Butiki included this as a sample with my order. The first Chinese tea I’ve ever tried, I had no idea what to expect but popped it in the tea teapot while keeping my husband—working late from home Sunday night—company. So for not having ANY idea what it would be like, I enjoyed it! It wasn’t as “eggnog” as I expected (I’m a "Make-That-Eggnog-At-Home-From-Scratch Alton Brown kinda gal, not the store-bought excremental eggnog kinda girl), but even so, it’s quite good.
Definitely picked up on the “creamy” aspect; there is a mild sweetness with vanilla notes that I enjoyed a great deal. This tea smells very good! It seemed to have a slightly “oily” mouthfeel, if that makes sense. Again, it’s not really eggnog-like, but it’s good and light, and I might buy it next time around, definitely! I drank it straight, no sweeteners or cream/milk; it also gave me really nice flavour for three steeps (obviously lighter on the last one especially).
Unlike many of the other reviewers, I did not expect a lot of ginger in this (despite my love for the stuff)—my thought was gingerbread cookies, and to me, that’s very much what this tastes like. There are interesting cinnamon and even nutmeg-y notes coming out in this one.
Overall, very good though I don’t think it is one of my favourites. Perhaps I need a crackling fire before me to really enjoy it! If you like gingerbread cookies, though, you’re going to love this.
I thought I’d try this after sipping Butiki’s Mango Lassi earlier in the week. Today was snowy, bitterly cold, and therefore perfect for sipping and reading, and the Honeybush Mango seemed like a really good fit for these activities! I didn’t get all the way up to the recommended 212F because I was really impatient, but it worked out just fine: the tea has a definite ‘tea’ note, particularly up front, but sweetness, too (granted, this is my first honeybush—I like rooibos a lot and this seemed like another good choice).
There seems to be a bit of sweet sunshine-ness in this (if that makes sense), especially on the finish, and I don’t add sweetener to my teas very often; the sweetness is not overwhelming or hyper-mango, but it is good! Definitely a keeper. Also, one mug cooled a bit (hey, I’m reading a really good book)—it’s good cold, too! So this would be marvellous iced as well.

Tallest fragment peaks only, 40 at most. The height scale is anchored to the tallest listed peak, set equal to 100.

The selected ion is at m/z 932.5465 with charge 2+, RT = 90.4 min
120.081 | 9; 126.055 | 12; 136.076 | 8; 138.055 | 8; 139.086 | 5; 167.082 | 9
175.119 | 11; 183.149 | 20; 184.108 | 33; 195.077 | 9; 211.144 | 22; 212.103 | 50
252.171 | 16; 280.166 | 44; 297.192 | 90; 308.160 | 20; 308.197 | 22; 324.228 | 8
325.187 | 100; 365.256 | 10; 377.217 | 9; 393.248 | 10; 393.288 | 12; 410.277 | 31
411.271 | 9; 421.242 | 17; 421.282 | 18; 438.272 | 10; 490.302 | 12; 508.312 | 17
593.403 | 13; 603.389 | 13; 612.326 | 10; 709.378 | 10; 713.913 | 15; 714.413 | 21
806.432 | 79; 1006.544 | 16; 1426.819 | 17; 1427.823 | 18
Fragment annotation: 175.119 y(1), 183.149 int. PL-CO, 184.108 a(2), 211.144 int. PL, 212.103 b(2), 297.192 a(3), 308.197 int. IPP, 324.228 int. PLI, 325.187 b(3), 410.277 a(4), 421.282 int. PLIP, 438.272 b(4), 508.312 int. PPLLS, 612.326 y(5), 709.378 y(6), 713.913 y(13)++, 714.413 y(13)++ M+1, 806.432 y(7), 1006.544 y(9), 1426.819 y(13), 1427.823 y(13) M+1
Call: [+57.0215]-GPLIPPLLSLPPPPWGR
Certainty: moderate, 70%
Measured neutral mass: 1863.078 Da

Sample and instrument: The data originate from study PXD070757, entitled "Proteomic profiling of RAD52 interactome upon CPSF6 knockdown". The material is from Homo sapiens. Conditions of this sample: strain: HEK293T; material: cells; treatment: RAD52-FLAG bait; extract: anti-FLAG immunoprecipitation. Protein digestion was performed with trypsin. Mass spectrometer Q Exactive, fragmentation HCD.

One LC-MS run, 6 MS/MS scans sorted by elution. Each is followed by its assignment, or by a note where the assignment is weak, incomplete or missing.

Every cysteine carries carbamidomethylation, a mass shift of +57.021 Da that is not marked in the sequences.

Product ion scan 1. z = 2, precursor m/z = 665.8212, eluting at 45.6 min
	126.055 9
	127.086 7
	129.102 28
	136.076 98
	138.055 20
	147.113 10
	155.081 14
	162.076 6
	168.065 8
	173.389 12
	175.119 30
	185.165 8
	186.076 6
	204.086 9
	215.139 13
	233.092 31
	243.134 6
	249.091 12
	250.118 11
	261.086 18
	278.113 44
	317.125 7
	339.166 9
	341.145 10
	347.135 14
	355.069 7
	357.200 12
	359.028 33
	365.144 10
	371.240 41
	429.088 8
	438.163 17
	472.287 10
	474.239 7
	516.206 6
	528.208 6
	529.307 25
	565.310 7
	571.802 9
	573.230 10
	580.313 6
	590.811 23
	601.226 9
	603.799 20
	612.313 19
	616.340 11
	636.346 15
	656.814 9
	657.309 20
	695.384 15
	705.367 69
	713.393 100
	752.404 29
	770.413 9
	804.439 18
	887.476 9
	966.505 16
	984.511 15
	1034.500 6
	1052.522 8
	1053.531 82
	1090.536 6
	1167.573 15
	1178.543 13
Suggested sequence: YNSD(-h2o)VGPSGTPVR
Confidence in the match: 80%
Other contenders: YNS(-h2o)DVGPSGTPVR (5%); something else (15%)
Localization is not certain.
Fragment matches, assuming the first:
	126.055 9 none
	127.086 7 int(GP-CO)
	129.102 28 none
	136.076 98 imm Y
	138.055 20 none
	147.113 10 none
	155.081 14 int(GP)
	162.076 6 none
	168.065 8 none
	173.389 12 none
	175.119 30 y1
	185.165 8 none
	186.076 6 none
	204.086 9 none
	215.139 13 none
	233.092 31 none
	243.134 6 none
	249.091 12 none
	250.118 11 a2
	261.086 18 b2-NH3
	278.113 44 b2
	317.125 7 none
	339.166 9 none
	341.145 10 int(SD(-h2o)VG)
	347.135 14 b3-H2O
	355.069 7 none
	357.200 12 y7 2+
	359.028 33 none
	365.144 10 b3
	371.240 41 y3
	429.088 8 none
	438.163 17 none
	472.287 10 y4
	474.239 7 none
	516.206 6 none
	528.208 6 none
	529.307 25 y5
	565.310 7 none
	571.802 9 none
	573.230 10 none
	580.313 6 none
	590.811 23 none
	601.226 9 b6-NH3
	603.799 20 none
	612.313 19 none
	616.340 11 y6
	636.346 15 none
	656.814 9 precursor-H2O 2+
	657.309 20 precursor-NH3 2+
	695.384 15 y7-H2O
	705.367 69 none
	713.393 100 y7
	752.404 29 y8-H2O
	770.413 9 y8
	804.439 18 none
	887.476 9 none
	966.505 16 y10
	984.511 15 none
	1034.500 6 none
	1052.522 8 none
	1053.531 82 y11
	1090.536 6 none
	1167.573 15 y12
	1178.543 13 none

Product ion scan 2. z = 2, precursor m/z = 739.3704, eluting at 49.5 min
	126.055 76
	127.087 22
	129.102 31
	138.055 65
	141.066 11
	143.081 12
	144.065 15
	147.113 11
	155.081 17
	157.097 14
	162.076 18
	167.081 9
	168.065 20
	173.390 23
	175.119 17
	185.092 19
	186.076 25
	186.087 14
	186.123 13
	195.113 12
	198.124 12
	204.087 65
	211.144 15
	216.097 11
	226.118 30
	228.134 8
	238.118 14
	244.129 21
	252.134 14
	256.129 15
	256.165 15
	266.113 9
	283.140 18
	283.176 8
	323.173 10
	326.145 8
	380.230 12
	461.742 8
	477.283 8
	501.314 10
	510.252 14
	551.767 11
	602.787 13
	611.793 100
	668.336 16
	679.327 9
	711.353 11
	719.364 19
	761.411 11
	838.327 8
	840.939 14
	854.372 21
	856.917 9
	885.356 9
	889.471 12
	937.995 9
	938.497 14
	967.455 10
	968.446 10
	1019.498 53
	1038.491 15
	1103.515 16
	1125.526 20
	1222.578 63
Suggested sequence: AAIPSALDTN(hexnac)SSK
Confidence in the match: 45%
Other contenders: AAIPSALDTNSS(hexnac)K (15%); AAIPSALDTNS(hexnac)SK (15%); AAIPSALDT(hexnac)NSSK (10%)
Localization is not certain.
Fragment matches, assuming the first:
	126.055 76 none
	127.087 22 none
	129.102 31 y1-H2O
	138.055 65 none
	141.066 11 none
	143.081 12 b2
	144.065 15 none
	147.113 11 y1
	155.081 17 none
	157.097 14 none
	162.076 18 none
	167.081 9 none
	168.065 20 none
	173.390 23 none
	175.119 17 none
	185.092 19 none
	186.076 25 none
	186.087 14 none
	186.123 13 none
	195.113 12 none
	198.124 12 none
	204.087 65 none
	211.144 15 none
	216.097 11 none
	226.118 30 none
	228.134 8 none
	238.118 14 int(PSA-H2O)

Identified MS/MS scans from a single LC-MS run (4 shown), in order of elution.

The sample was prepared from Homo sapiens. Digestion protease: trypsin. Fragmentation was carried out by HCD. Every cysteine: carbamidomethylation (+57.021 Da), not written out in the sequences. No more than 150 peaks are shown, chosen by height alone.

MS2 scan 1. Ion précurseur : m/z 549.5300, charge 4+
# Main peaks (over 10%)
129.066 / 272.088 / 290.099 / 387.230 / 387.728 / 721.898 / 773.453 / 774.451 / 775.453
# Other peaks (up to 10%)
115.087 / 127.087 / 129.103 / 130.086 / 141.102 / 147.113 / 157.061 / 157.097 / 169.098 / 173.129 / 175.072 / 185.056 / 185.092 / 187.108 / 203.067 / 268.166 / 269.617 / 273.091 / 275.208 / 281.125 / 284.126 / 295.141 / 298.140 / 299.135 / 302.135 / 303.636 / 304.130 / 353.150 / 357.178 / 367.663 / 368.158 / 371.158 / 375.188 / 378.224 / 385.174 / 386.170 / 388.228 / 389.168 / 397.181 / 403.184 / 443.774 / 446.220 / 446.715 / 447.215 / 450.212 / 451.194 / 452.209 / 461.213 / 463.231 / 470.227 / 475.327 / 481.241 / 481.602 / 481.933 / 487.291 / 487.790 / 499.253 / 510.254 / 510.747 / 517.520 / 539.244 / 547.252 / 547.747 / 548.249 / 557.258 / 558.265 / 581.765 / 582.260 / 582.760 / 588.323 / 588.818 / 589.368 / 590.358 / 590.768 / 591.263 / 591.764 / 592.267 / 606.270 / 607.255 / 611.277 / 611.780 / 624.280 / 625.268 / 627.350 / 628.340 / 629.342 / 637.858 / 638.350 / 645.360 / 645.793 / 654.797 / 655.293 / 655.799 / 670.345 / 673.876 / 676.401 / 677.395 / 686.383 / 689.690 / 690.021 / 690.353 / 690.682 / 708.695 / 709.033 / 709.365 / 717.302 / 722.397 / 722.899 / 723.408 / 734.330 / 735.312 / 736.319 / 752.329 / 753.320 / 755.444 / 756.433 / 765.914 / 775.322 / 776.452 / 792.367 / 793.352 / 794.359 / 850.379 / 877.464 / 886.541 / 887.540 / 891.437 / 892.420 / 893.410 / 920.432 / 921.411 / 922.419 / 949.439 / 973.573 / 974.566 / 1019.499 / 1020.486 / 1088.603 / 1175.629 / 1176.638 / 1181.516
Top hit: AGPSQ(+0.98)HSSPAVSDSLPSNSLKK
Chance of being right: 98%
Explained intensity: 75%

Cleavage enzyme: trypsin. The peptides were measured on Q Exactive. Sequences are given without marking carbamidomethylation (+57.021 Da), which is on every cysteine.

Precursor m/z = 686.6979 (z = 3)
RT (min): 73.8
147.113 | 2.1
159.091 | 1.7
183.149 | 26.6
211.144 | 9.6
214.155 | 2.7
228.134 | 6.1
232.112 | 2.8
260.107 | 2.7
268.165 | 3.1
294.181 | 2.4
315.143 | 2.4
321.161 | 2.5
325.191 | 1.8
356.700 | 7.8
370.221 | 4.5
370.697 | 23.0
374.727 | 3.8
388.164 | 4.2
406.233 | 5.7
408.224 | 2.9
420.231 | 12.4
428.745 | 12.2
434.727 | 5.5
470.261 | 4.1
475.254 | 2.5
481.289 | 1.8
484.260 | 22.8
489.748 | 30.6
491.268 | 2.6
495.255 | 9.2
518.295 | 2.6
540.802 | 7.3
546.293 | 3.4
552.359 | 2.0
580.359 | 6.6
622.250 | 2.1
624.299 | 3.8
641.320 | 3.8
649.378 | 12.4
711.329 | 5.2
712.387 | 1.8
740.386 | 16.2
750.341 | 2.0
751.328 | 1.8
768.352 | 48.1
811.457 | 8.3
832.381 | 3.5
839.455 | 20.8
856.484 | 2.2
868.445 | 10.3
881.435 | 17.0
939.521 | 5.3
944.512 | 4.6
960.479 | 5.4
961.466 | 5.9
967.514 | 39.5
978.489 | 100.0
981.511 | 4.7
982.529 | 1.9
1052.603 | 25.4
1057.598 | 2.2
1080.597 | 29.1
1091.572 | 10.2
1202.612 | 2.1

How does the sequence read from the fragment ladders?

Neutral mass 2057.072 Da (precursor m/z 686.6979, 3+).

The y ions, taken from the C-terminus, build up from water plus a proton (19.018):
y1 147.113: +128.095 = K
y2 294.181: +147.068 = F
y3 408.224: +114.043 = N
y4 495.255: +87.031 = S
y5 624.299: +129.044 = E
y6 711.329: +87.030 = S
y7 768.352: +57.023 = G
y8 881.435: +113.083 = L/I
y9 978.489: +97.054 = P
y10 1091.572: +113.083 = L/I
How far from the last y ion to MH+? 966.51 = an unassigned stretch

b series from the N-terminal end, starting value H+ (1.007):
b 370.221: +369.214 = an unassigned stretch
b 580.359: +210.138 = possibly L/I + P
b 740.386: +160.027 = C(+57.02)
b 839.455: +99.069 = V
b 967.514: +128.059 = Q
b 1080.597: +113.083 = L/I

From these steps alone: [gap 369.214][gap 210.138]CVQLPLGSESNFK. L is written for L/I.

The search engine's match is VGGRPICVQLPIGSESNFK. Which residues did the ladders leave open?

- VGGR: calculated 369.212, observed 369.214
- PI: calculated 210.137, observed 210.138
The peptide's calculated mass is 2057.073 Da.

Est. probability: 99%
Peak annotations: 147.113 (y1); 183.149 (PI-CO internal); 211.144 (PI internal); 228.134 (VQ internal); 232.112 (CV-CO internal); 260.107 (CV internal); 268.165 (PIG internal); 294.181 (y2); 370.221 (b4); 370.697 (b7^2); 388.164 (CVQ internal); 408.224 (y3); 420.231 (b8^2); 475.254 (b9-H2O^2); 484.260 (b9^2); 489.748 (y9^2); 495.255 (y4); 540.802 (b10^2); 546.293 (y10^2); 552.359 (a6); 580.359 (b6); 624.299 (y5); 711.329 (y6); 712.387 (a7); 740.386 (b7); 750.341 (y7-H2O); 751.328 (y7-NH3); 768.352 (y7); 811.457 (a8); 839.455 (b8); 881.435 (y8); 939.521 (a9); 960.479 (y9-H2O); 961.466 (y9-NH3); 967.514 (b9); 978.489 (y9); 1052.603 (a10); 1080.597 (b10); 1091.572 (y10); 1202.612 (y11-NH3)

This is SUCH a delicious tea—I felt deeply, deeply affectionate toward it right off the bat. For one thing, it’s extremely pretty to look at; also, the nose is intoxicatingly mahhhhvellous. The tea itself is a lovely golden colour, like liquid magic hour sunshine, and the flavour! Fruit and flora dance upon your tastebuds like little cantaloupe-bearing angels.
No, none of that is exaggeration.
This is my first white tea in ages, and really, it’s doubtful I’ll ever need another.
(Just kidding. But this is delicious!)
This is my first tea review, so do be kind!
I tried this unsweetened, though sweetener is recommended, and liked it very much; it actually seemed to have a slight coffee note, making me think it would be a good sub in the morning; the cardamom did not hurt (but it is a favourite spice of mine).
The mango isn’t too strong at first, though it shows up a bit better once the tea has cooled just a little bit (I’m never able to resist that first, lip-burning sip) and as I drank more of the tea, though it wasn’t as mango-y as I expected until it was flat out cold (busy day). It’s a well-rounded, full-bodied tea, not as sweet as some other rooibos. Though it could certainly benefit from some sweetening, it’s fine without, and would probably be pretty yummy with a splash of cream. The second steep turned out nicely as well—I actually may have liked it a little better than the first! Overall, I liked it a great deal.